Natural selection has to happen for animals to become ‘fit’ for their environment. Once the animals have become well-adapted, they can potentially live for a long time and have more chances for reproduction and mutation. But, if the environment doesn’t change, then the animals will most likely become extinct.
Finches According To Darwin
Charles Darwin collected various animal specimens during his voyage to the HMS (Her Majesty’s Ship) Beagle in the 1830s.
Among his most prized possessions were the finches from the Galapagos Islands, which is, until today, a scientific interest.
In fact, the study of Daphne Major, a volcanic island within the Galápagos Islands in South America, started in 1972.
It found that the size and shape of the beaks of two different finch population species have changed due to natural selection, as other finches have larger beaks than the others.
So, Darwin believed that evolution by natural selection only happened over a long time and that new species could only evolve for a limited time. However, it has been shown that some can evolve in a lifetime.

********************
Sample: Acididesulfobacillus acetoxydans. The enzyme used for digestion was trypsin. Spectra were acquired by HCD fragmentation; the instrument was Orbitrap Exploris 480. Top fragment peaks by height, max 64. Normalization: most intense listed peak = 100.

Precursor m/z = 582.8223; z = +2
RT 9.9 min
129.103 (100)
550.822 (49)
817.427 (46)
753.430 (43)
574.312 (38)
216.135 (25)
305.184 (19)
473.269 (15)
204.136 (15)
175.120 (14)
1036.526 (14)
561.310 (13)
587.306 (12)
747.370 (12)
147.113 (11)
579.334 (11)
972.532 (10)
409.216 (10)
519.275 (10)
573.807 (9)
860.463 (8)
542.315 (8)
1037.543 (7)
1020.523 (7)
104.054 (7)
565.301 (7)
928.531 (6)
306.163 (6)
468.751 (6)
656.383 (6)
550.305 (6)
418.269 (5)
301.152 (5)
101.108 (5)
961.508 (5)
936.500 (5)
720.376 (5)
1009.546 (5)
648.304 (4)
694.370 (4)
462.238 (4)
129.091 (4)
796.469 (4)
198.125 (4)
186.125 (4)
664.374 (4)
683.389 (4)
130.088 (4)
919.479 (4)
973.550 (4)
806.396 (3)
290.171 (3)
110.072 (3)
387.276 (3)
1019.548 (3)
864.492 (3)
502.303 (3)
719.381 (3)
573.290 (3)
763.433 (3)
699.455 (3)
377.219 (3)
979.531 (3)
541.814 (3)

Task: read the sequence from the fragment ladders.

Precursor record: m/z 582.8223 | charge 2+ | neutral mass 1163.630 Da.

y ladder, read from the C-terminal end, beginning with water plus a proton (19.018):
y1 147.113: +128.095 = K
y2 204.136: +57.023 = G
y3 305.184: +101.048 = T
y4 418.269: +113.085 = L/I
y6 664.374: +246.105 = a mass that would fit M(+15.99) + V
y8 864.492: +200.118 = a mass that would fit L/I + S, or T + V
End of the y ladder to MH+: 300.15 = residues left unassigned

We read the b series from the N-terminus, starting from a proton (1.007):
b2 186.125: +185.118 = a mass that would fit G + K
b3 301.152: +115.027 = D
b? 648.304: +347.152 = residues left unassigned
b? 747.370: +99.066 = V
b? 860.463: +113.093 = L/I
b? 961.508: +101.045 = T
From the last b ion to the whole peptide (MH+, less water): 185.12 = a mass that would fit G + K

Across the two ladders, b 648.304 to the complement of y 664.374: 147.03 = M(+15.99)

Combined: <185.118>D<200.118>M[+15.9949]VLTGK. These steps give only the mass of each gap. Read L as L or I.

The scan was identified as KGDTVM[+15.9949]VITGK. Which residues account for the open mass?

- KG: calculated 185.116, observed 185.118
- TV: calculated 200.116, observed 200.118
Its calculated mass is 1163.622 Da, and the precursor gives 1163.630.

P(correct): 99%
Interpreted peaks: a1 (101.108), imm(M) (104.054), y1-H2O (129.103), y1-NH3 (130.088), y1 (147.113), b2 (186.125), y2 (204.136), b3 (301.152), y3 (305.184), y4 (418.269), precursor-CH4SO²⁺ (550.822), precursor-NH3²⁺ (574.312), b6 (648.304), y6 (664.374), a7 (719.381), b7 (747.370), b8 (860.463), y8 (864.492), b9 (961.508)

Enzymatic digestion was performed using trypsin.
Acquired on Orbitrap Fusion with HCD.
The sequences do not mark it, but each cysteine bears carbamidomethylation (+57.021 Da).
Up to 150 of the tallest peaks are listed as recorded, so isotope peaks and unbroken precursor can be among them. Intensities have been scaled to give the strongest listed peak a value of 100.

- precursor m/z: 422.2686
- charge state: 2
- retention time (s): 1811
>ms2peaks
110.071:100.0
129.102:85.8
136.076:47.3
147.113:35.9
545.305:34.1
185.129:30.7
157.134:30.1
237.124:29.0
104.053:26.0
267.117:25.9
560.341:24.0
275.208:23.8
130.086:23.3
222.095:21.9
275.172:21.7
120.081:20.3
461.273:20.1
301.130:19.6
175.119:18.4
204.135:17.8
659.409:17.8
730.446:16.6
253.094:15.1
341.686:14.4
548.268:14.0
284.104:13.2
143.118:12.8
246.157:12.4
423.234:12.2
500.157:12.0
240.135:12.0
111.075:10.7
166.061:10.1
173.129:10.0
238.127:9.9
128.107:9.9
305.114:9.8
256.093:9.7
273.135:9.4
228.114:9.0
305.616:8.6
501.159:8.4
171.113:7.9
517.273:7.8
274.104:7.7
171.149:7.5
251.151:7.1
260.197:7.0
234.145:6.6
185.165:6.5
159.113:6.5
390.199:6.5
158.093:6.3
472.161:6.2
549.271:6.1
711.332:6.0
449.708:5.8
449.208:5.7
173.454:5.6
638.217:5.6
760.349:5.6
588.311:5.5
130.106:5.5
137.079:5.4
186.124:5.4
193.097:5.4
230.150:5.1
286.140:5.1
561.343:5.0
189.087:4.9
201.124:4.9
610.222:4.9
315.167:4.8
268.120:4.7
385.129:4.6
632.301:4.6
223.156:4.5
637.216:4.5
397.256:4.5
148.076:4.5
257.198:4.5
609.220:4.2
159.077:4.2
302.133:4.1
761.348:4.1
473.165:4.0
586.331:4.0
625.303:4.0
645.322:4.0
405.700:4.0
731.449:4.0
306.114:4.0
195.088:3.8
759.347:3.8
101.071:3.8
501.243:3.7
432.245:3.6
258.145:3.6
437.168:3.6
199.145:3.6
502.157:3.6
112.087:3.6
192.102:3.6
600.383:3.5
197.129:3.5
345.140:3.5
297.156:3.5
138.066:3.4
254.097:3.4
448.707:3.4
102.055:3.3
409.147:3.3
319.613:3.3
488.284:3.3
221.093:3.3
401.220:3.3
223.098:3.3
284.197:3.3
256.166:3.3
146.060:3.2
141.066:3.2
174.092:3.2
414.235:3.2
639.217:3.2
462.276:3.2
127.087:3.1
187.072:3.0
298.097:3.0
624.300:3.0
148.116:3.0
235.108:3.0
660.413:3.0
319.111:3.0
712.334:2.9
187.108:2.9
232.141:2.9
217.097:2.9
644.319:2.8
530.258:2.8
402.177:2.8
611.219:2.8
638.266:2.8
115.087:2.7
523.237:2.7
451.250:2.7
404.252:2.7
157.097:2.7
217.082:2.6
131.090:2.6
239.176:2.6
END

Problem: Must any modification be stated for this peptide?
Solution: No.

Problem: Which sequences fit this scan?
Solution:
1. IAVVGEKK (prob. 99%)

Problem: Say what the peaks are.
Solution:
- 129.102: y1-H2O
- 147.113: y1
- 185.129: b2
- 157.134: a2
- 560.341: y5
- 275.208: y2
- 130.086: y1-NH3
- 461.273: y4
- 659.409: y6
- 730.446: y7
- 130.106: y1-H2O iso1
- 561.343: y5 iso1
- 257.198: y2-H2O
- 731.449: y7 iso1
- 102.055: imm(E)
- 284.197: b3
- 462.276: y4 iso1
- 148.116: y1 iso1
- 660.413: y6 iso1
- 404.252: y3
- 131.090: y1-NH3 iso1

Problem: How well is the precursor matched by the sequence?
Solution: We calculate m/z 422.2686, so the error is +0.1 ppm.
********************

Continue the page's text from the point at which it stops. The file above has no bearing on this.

What Makes "Survival of the Fittest" Misleading?
In terms of evolutionary biology, fitness has a different meaning. According to Darwinian Fitness, it is the ability of individual organisms to thrive and reproduce.
Although strength is not the sole factor determining an individual’s fitness, it does play a role in how well they can reproduce. For instance, if an individual’s health is poor, their chances of surviving and reproducing are reduced.
The more successful an individual has been in sexual reproduction, the greater their fitness. Aside from beneficial traits, various factors such as one’s health can also affect the chance to survive and multiply.
What's Lamarckism Theory?
Lamarckism suggests that animals acquire adaptive traits based on their use and disuse during their lives, and it does not involve hard-coded genetic changes.